Posted by Mark Smith on May 28, 2000 at 11:41:40:
In Reply to: Re: Housing Court Decisions - Erroneous Notes By Attorney Summarizing The Case posted by Anna on May 28, 2000 at 10:41:47:
316 East 77th Street Inc. v. Deptula was dismissed on procedural grounds. That was, in effect, a dismissal without prejudice to the landlord bringing another holdover summary proceeding.
I don't have tremendous resources available over this Memorial Day weekend. I found one case (Cacaj v. Levine, N.Y.L.J., 3/11/92, page 22, col. 5, Civil Court, New York County) that held that a landlord can't serve a new Golub Notice if a holdover summary proceeding has been dismissed. The landlord has to renew the lease and wait for the window period at the end of the renewal lease. However, it isn't clear if the holdover summary proceeding in Cacaj was dismissed without prejudice or was dismissed on the merits.
In 1989, in WT Associates v. Glaber, 153 AD2d 538, 544 NYS2d 612, the Appellate Division, First Department held that a landlord has to serve a 30-day notice of its intent to commence a holdover summary proceeding, in addition to the Golub Notice [9 NYCRR §2524.4(c)]. This notice of intent to commence a holdover summary proceeding can be combined with a termination notice, which is also required.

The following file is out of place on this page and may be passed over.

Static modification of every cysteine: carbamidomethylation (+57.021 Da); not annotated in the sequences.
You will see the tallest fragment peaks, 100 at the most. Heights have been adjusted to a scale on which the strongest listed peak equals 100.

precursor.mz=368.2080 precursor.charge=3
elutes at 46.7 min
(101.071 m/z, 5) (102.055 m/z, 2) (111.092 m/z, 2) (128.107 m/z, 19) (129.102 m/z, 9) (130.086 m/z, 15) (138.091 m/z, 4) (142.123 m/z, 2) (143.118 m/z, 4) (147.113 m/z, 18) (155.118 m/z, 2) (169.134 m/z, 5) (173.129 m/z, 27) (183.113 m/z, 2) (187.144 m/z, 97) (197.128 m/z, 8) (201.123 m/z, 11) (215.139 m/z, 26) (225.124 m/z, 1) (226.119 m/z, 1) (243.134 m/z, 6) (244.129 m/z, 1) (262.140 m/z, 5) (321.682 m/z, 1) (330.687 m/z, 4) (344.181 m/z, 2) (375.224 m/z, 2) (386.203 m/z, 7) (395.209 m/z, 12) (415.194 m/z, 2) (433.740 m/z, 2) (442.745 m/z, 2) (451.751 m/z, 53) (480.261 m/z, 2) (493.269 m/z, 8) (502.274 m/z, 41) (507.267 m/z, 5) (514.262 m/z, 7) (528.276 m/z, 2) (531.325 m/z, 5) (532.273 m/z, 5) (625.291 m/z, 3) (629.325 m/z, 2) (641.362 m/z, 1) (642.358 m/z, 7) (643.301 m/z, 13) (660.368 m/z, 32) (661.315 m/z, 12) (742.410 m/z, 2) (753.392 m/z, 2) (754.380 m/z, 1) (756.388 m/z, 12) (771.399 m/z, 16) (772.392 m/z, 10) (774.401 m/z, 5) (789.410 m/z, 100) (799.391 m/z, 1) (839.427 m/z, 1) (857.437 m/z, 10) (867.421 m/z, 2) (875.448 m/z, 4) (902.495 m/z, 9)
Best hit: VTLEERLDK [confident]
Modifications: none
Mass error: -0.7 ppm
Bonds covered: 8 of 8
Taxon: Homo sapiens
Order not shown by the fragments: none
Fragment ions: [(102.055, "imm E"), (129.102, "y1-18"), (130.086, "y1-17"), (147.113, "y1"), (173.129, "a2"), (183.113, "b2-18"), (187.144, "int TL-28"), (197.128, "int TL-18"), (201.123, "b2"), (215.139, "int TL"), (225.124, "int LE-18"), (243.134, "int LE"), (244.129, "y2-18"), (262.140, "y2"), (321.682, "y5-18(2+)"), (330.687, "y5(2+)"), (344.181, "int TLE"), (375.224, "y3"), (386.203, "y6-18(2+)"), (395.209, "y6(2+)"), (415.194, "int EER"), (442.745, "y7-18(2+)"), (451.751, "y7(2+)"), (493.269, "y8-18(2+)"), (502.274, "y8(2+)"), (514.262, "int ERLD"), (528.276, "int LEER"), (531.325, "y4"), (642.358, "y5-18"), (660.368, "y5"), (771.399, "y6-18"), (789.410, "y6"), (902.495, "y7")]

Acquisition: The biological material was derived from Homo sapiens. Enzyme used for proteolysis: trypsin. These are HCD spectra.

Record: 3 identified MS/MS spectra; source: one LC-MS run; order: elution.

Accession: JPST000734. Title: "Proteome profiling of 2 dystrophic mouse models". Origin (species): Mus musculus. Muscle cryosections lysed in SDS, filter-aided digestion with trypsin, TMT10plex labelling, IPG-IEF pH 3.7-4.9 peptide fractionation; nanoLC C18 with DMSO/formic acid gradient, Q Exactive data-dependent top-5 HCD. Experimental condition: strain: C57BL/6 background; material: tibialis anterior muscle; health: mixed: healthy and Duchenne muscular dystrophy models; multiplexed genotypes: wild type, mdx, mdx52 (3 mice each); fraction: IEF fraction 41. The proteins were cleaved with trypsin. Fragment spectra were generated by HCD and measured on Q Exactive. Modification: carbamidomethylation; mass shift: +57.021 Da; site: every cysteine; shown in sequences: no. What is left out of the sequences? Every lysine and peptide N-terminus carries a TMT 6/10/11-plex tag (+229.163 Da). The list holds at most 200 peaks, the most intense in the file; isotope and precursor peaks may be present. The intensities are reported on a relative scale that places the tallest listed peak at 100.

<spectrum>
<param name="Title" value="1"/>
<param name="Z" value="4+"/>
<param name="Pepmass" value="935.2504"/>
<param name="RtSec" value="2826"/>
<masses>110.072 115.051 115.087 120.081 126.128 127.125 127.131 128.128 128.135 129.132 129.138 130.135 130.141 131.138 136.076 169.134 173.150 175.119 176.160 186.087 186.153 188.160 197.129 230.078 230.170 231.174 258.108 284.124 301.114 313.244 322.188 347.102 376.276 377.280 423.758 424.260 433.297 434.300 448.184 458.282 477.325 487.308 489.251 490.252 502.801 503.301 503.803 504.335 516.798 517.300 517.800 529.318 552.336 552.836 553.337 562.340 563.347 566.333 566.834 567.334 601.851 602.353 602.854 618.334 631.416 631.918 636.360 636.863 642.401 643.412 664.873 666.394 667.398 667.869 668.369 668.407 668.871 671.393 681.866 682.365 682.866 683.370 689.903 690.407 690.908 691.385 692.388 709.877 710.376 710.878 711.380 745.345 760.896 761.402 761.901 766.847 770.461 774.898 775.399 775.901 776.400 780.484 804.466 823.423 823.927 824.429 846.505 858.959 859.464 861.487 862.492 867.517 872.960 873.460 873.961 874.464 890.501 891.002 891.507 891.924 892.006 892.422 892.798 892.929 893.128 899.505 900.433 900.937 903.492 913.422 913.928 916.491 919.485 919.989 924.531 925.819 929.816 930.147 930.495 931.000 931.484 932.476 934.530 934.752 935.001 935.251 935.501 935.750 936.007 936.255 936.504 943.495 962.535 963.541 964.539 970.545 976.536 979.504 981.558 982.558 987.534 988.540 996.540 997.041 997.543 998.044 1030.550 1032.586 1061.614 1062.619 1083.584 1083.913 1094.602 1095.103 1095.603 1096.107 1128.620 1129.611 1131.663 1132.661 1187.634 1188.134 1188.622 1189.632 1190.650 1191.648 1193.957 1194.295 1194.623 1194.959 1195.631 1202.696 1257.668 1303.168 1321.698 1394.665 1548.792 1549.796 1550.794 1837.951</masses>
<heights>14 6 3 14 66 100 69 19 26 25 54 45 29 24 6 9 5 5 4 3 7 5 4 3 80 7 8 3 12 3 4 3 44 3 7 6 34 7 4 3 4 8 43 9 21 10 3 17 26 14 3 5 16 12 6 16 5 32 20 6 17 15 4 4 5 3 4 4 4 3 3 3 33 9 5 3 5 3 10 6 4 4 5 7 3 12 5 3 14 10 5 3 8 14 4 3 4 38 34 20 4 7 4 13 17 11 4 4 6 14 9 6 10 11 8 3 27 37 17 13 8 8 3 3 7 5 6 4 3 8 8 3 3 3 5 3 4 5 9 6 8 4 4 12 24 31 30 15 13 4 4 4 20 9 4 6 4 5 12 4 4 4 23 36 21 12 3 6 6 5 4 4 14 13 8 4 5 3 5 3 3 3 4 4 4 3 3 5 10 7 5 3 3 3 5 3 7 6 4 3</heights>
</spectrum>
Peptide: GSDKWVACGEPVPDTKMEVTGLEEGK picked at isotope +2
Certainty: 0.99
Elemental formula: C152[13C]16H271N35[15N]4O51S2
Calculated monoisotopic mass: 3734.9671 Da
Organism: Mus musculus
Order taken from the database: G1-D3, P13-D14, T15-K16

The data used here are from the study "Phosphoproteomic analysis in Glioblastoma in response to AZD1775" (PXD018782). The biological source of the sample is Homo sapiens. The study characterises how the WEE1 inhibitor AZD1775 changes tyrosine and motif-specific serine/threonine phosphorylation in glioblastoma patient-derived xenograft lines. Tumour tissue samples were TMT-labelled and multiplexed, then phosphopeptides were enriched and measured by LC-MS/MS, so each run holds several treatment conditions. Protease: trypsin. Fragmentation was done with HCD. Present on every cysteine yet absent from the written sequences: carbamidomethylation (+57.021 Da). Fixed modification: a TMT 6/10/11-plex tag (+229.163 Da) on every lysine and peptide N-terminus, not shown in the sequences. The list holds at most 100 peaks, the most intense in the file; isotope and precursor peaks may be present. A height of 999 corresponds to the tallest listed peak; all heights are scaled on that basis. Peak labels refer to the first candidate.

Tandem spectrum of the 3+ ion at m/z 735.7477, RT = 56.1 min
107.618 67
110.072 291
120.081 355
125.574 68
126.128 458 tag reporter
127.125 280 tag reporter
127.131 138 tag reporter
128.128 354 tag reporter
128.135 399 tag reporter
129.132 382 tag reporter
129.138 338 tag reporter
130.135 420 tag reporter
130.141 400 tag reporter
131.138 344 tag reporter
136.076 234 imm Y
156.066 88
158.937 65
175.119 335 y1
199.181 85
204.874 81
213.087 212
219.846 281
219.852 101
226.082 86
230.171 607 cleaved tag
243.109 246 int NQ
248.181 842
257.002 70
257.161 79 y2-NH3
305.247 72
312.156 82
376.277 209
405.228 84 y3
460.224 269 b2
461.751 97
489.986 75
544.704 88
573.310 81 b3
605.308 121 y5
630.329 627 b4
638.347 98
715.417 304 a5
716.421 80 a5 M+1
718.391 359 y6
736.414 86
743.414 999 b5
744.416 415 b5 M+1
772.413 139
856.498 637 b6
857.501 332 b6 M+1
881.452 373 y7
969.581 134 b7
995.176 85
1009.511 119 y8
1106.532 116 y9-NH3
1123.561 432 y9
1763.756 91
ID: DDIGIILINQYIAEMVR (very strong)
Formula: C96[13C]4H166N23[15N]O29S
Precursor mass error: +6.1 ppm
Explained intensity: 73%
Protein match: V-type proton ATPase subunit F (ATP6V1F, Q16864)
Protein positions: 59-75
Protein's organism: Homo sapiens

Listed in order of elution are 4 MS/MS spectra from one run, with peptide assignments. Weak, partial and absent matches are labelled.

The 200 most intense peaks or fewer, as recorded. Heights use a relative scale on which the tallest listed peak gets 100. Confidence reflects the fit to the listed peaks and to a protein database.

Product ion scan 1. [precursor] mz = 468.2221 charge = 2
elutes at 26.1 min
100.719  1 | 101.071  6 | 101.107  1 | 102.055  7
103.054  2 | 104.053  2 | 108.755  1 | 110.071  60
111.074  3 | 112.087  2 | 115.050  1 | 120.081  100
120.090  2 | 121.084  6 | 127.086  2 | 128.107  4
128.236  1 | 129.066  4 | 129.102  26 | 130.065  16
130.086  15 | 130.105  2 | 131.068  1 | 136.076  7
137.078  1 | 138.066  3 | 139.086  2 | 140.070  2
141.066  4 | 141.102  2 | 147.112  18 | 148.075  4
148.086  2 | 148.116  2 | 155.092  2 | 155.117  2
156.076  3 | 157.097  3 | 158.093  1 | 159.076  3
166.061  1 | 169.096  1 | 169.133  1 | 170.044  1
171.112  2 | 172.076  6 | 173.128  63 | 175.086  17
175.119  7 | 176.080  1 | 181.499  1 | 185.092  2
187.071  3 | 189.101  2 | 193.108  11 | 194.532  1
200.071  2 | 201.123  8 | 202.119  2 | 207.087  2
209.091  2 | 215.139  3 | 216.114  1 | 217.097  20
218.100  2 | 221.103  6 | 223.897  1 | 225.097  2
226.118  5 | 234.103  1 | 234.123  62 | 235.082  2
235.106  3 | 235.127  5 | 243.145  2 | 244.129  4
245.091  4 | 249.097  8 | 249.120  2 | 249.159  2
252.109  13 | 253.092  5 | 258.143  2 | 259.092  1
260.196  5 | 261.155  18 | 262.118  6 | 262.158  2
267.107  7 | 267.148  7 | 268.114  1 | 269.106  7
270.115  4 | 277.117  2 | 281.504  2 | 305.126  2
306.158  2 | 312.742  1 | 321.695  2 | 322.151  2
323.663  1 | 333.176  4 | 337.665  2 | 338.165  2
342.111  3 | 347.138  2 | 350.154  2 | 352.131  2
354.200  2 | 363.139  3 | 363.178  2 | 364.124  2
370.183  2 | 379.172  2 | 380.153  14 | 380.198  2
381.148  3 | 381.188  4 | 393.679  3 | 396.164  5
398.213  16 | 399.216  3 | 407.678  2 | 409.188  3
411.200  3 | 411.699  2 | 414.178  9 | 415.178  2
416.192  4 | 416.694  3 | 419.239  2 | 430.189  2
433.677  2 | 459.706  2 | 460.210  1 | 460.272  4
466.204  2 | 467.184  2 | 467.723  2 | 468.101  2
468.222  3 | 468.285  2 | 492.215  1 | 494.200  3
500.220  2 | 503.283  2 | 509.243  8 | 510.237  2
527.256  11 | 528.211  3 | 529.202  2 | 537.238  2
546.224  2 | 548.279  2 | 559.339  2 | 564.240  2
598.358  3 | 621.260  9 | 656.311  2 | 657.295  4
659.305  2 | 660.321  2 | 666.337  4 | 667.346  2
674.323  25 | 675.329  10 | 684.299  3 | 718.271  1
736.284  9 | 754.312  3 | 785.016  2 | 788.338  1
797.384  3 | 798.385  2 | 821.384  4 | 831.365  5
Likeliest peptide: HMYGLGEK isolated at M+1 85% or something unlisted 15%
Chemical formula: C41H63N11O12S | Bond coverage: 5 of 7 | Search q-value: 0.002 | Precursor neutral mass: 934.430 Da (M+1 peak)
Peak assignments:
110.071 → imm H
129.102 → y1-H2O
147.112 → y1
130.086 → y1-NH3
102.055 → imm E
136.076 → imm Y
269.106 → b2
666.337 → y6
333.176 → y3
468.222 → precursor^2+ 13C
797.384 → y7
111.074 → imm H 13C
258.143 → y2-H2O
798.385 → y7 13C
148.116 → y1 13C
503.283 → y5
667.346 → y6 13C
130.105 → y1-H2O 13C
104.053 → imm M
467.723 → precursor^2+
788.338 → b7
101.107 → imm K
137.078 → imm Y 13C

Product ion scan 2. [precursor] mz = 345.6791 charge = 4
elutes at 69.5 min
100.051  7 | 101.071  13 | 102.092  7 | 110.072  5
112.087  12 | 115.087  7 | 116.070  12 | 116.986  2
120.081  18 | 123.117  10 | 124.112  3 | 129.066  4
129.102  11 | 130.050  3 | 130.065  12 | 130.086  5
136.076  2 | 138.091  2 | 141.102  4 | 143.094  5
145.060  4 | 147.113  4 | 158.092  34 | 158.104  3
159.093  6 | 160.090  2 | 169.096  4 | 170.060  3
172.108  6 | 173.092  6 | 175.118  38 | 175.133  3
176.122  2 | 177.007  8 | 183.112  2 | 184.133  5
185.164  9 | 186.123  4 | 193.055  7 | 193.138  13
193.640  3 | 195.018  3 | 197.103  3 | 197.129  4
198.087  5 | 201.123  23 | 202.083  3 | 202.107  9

: These are the 'erroneous notes' posted in your message.
: Please provide citations to cases backing up your point that the landlord can file a new Petition on the same Golub Notice.
: : Notes: Much was at stake in getting this petition dismissed. This is because the landlord cannot recommence the nonprimary residency proceeding for another two years because first the landlord must tender a renewal lease based on the dismissal of this proceeding. Once a renewal lease is tendered for two years the tenant can resume occupancy (if the nonprimary residence allegation is true) and recommence primary residence in the apartment, so that in two years the landlord would not have grounds to refuse a renewal lease.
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